Sen. Cotton’s remarks seemed purposefully aimed at using existing fears to create new fears. Posing vague and open-ended questions about the possibly nefarious origins of Covid-19 to the public is reckless. It also grants unnecessary validity to counter-accusations.
In mid-January, U.S. officials identified a coordinated disinformation campaign involving thousands of Russian-linked social media accounts making near-identical posts claiming that Covid-19 is a biological weapon manufactured by the US Central Intelligence Agency in order to “wage economic war” against China and humiliate the Chinese government. More recently, on March 12, Zhao Lijian, a spokesperson for China’s Ministry of Foreign Affairs, wrote that “it might be the US army who brought the epidemic to Wuhan.”
As leaders exchange accusations, the fundamental, and unaddressed challenge of biological research (and the source of continuing conspiracy theories) is laid bare. Both China and the United States possess the infrastructure and technical expertise to mass-produce biological warfare agents, and both countries have declared ongoing research on deadly pathogens for the purposes of national defense. The United States is known to operate at least 15 such labs, and, according to open source reporting, China has just the one facility at Wuhan. Due to the widely recognized potential for biowarfare activities, the existence of these facilities naturally breeds suspicion. Leaders in these countries should be trying to reduce those suspicions, not exacerbate them.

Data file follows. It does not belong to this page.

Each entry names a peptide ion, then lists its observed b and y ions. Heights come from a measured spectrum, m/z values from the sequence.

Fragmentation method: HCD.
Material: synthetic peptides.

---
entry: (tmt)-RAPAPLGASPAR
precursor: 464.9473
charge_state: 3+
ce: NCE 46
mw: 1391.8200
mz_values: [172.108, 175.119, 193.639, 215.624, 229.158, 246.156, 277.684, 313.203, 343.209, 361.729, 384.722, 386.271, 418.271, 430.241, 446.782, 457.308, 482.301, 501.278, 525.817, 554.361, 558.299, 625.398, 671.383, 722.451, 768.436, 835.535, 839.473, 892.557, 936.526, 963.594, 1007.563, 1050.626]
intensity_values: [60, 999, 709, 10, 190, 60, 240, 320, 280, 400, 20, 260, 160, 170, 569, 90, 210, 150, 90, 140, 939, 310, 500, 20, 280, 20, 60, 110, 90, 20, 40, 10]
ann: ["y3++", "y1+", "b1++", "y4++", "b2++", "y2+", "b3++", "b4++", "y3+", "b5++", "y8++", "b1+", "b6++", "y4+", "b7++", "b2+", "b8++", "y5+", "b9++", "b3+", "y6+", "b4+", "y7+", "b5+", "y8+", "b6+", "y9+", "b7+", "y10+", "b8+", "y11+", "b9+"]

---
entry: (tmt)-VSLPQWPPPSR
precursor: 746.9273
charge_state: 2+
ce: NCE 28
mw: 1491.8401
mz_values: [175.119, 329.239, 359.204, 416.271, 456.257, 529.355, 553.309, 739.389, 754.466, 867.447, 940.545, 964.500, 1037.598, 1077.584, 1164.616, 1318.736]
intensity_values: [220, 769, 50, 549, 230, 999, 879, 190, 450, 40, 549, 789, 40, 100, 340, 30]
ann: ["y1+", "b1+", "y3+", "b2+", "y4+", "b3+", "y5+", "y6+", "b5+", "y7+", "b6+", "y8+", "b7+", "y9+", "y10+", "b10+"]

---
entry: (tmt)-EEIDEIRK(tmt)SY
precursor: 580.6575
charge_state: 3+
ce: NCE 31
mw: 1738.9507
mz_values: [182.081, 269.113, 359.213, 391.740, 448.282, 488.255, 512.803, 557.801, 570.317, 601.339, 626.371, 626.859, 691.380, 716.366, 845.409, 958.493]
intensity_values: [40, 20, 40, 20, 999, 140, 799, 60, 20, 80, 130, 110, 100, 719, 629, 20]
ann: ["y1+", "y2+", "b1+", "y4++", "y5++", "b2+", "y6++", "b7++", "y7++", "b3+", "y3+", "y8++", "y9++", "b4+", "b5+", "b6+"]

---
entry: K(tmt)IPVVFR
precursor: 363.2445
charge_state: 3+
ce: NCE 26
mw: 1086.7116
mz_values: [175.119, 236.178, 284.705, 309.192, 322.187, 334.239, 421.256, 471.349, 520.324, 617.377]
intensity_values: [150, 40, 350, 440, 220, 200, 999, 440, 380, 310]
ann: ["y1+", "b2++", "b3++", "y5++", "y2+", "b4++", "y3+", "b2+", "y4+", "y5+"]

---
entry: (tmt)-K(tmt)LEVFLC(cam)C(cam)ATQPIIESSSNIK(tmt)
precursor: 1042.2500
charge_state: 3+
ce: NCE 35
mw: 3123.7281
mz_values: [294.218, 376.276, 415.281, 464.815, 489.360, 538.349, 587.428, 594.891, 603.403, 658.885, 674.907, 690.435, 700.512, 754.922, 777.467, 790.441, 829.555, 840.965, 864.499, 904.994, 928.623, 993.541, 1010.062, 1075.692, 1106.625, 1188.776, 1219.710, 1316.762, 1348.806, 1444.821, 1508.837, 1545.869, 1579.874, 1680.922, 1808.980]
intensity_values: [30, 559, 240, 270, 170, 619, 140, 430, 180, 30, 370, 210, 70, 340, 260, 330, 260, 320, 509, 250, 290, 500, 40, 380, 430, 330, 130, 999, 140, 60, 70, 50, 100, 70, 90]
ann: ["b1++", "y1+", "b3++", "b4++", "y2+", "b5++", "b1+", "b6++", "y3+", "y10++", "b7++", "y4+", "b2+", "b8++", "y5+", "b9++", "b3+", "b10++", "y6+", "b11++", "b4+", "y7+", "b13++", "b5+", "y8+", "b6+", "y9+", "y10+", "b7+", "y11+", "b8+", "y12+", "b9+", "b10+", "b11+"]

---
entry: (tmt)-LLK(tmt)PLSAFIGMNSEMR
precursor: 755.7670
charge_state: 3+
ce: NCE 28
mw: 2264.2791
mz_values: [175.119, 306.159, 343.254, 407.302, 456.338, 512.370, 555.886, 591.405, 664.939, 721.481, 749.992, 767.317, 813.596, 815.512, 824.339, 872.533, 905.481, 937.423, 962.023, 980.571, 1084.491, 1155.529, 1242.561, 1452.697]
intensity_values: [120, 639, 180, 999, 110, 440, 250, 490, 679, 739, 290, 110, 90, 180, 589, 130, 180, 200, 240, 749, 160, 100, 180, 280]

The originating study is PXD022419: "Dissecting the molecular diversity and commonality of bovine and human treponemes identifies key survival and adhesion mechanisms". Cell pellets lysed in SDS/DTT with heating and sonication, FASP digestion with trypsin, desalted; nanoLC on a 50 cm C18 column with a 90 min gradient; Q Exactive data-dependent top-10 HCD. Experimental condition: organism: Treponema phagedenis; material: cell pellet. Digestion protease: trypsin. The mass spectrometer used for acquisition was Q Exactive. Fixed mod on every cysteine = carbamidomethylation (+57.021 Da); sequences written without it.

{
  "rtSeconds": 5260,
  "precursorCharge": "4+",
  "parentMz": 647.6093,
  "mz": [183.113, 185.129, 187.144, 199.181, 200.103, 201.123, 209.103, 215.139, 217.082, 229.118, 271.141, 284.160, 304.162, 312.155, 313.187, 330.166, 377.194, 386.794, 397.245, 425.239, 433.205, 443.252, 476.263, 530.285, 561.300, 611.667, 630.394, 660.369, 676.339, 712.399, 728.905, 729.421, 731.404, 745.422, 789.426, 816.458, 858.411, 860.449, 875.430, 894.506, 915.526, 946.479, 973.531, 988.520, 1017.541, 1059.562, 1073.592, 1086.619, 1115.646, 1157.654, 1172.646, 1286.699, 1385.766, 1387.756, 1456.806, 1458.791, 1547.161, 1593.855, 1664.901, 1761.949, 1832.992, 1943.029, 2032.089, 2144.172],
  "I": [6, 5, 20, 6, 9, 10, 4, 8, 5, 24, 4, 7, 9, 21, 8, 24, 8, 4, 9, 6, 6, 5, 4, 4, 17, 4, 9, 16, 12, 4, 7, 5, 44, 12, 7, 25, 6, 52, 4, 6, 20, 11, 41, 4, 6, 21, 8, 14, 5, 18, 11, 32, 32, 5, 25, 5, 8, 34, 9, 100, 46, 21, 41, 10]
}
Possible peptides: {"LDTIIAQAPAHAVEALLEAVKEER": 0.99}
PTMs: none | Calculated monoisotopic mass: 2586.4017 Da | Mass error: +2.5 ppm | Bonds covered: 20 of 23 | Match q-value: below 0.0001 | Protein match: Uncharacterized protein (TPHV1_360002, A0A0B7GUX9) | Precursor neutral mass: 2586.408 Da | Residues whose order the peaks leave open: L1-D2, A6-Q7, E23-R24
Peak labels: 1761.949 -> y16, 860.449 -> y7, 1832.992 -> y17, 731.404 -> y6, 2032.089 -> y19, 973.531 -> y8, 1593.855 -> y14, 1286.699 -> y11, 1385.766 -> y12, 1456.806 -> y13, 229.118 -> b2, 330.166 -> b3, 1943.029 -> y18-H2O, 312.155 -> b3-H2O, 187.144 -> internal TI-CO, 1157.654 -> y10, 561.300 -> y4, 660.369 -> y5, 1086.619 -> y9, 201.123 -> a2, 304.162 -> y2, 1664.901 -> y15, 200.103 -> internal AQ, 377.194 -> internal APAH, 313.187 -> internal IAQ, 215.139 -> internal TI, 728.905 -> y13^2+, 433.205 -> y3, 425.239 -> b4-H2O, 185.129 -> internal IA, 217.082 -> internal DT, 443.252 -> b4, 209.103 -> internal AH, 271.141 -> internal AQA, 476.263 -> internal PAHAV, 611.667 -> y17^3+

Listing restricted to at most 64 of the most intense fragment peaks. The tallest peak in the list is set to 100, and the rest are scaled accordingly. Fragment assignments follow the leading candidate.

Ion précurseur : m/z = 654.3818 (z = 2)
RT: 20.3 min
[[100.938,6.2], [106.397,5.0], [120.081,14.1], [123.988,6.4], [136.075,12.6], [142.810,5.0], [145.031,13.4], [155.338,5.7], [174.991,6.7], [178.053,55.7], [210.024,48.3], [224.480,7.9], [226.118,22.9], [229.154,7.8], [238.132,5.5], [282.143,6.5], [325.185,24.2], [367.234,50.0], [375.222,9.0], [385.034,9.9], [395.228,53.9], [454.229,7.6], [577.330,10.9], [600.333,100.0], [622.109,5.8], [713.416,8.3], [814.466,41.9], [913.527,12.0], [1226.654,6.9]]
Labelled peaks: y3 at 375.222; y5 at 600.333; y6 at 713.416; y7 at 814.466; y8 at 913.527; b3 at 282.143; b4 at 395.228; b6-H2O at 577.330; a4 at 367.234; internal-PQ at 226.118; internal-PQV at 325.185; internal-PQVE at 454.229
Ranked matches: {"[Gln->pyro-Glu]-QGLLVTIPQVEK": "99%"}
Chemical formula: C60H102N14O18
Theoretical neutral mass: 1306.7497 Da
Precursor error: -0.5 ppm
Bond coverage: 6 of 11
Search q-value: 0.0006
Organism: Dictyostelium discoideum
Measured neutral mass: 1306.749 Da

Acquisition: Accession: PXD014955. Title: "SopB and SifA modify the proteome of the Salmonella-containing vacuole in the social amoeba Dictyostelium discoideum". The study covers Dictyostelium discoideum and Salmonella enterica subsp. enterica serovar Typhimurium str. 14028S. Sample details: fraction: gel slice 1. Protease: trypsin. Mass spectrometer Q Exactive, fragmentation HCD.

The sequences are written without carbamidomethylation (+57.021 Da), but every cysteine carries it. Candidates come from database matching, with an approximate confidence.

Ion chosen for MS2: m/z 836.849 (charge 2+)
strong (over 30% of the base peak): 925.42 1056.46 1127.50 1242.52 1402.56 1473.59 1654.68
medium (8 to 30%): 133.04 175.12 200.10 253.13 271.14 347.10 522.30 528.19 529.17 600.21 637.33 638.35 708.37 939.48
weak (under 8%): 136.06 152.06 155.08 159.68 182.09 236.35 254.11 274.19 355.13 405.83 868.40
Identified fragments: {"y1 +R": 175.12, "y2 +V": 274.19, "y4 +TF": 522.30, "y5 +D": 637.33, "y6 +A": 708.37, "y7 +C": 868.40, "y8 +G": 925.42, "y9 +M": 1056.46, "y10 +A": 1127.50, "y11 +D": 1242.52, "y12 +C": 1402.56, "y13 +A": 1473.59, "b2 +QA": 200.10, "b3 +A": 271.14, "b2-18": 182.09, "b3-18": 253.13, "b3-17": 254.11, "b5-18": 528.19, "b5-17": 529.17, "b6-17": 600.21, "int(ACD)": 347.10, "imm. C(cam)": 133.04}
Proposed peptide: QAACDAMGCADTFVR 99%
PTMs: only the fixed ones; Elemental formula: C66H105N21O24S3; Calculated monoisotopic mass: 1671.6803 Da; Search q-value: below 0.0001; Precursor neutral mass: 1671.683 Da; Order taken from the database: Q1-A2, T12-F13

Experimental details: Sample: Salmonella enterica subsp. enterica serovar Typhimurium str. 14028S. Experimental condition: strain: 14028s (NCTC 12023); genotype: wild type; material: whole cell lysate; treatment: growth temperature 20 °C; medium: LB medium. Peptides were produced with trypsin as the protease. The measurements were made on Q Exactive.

Pointing fingers will do nothing to stop the spread of Covid-19. Even if the governments of China and Russia continue to peddle false conspiracies, the United States should not follow suit. An effective global response to this pandemic will rely upon disciplined cooperation between and among nations. The United States should strive to be a leader — not an antagonist — in that process.
Weakened from the outset by eroding confidence in public health authorities and a neglected response system, efforts to combat the domestic spread of coronavirus demand that our national leaders unify and provide Americans with information that helps them moderate their fears and adapt to countermeasures necessary to fight against the disease. Disseminating unsubstantiated claims that Covid-19 is a Chinese bioweapon serves neither objective, and threatens to divert attention away from areas where it is urgently needed to address the ongoing public health crisis.
Once the Covid-19 crisis has come under a greater measure of control, the United States should undertake a comprehensive review of its National Biodefense Strategy. The review should focus on the strategies that proved effective, those that need to be strengthened, and those that need to be abandoned. Among other major considerations, this review should seek ways to better counteract disinformation about both naturally-occurring and man-made biological threats in the future. At the core of this effort should be a renewed push to increase transparency surrounding both biodefense programs and the biotech industry. Such an endeavor could also reinvigorate attempts to create a comprehensive verification regime for the Biological Weapons Convention. It is through positive efforts like these, rather than scapegoating and unsubstantiated accusations, that we will better manage the next global health crisis.